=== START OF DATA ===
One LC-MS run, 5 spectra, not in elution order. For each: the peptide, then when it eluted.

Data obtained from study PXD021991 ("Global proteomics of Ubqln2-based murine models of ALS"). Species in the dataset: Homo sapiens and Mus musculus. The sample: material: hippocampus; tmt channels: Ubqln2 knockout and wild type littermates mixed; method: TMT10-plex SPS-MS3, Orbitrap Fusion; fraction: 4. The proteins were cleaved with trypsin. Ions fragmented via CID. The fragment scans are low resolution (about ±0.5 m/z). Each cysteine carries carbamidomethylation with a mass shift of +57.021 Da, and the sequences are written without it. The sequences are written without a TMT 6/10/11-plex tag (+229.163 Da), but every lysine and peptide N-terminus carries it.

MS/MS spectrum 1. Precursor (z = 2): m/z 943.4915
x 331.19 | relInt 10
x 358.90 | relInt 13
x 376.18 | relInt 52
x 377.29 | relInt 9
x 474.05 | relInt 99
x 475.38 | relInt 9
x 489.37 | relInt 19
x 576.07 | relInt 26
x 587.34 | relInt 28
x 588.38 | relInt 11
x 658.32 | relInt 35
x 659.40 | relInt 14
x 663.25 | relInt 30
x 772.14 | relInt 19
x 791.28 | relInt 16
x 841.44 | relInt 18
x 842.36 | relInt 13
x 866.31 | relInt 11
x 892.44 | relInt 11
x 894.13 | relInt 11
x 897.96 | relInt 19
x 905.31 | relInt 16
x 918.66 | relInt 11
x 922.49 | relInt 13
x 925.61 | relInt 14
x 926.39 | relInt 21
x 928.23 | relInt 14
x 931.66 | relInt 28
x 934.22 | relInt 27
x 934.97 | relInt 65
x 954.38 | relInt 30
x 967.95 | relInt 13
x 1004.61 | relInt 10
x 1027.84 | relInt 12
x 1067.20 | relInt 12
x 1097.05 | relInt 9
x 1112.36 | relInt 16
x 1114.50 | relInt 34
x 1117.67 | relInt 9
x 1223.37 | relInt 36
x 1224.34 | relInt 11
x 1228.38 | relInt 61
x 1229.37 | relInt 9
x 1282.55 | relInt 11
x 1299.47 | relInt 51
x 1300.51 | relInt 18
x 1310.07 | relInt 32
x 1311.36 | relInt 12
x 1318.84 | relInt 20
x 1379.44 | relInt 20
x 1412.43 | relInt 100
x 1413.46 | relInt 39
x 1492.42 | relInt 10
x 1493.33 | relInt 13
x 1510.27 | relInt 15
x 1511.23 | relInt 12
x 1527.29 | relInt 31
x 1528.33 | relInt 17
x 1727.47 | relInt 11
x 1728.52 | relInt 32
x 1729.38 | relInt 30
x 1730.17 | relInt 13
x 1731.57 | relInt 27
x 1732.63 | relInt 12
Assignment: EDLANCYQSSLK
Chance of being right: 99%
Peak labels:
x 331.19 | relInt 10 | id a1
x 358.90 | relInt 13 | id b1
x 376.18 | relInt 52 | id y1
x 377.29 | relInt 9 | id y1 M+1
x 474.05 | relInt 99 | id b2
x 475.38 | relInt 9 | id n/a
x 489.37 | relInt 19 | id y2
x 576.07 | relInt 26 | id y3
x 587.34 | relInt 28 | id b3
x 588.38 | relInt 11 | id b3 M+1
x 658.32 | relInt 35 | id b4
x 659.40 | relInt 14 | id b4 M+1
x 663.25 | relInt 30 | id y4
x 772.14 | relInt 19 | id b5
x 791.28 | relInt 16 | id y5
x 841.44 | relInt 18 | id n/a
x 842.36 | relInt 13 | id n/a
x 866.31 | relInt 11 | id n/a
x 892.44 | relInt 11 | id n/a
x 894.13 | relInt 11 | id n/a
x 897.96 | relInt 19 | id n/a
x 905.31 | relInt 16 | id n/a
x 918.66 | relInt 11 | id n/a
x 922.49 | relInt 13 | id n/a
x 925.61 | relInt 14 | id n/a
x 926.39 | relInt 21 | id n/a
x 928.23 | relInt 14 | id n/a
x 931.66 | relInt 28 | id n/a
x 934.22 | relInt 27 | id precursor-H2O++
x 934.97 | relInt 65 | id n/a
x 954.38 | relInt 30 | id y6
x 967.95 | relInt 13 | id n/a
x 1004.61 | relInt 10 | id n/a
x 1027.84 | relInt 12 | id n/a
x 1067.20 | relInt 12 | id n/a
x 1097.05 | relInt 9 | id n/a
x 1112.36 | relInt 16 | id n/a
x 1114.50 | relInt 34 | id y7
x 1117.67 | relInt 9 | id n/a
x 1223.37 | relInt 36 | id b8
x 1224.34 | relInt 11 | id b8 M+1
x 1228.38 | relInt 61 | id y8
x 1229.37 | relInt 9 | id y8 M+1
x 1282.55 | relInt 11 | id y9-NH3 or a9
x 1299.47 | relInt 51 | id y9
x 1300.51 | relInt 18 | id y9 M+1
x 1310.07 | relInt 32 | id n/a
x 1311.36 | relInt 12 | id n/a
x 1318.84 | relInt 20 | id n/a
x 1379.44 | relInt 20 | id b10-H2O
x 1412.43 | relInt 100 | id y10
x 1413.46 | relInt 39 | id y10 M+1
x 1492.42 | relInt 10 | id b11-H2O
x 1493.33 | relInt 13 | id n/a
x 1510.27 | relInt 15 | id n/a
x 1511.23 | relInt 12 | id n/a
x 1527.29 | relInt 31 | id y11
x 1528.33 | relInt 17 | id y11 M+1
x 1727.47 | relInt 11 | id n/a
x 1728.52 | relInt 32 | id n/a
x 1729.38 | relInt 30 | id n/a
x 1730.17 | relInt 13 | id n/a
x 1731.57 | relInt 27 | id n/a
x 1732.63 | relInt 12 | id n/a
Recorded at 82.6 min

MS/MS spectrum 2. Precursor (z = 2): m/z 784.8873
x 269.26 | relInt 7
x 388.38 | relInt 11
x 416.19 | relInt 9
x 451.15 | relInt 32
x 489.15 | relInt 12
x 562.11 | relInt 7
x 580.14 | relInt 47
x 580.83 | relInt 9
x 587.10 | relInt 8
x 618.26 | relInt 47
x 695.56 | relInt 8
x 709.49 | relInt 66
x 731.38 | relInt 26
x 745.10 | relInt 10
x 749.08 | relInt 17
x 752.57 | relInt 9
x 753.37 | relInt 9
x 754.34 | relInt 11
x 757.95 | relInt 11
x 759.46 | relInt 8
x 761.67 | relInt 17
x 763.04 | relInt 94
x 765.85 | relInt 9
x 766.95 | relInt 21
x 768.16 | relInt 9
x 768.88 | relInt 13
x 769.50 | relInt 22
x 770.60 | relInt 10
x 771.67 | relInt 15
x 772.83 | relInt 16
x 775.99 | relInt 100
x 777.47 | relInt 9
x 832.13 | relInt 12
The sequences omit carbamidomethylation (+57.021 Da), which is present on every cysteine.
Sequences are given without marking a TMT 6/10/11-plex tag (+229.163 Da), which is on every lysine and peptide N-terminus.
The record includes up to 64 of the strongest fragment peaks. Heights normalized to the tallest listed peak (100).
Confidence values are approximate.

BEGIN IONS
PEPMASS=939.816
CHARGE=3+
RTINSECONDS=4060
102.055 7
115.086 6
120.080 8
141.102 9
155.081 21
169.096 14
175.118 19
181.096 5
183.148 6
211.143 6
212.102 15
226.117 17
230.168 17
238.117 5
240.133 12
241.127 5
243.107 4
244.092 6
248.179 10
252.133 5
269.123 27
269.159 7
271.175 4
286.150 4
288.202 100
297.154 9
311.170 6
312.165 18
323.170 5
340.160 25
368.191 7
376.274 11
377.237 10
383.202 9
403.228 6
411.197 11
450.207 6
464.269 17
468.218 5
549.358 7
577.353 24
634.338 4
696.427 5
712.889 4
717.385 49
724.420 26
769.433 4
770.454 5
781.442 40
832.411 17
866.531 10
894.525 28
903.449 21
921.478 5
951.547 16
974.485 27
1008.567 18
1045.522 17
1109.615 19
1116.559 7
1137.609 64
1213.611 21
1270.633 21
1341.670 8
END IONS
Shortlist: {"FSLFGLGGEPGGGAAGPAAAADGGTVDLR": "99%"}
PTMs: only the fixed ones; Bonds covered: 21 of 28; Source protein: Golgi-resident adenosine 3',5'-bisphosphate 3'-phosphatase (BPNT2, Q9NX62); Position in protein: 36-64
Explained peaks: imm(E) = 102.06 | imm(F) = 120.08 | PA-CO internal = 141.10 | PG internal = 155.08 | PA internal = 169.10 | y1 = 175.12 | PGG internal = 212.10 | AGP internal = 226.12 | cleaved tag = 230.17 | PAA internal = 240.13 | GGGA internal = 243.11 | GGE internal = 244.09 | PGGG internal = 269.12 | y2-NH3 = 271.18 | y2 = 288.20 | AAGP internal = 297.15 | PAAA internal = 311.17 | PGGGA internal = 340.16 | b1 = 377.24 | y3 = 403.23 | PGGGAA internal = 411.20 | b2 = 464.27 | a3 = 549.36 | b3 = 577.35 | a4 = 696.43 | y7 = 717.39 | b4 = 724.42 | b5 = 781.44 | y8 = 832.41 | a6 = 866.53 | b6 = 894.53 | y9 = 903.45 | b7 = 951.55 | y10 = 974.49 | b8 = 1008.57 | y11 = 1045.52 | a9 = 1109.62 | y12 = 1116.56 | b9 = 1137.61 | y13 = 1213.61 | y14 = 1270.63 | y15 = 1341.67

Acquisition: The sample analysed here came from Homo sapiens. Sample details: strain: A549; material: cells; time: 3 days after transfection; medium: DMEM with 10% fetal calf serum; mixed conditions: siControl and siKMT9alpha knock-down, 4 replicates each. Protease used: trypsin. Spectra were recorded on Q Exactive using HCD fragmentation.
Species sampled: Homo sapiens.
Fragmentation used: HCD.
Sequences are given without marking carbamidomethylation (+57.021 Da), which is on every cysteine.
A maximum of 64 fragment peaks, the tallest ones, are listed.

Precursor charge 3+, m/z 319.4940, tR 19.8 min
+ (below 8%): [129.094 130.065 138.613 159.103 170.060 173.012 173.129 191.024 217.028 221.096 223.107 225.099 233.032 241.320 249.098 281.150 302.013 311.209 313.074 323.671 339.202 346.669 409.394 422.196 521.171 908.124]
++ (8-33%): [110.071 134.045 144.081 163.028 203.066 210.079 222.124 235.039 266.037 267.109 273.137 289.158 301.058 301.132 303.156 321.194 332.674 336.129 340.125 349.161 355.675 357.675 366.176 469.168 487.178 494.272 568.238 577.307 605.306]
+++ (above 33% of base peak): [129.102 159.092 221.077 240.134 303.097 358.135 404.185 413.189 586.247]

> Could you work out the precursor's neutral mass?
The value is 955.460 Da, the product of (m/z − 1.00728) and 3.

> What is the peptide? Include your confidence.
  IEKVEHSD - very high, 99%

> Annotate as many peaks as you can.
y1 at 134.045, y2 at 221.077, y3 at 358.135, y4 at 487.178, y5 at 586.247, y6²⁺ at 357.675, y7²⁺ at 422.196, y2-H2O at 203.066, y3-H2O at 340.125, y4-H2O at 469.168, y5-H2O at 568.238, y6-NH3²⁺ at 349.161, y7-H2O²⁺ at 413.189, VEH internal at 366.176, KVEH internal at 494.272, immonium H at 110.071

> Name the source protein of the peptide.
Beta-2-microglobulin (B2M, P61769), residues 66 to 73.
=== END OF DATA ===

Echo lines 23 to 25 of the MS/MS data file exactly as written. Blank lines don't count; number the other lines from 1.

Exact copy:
x 894.13 | relInt 11
x 897.96 | relInt 19
x 905.31 | relInt 16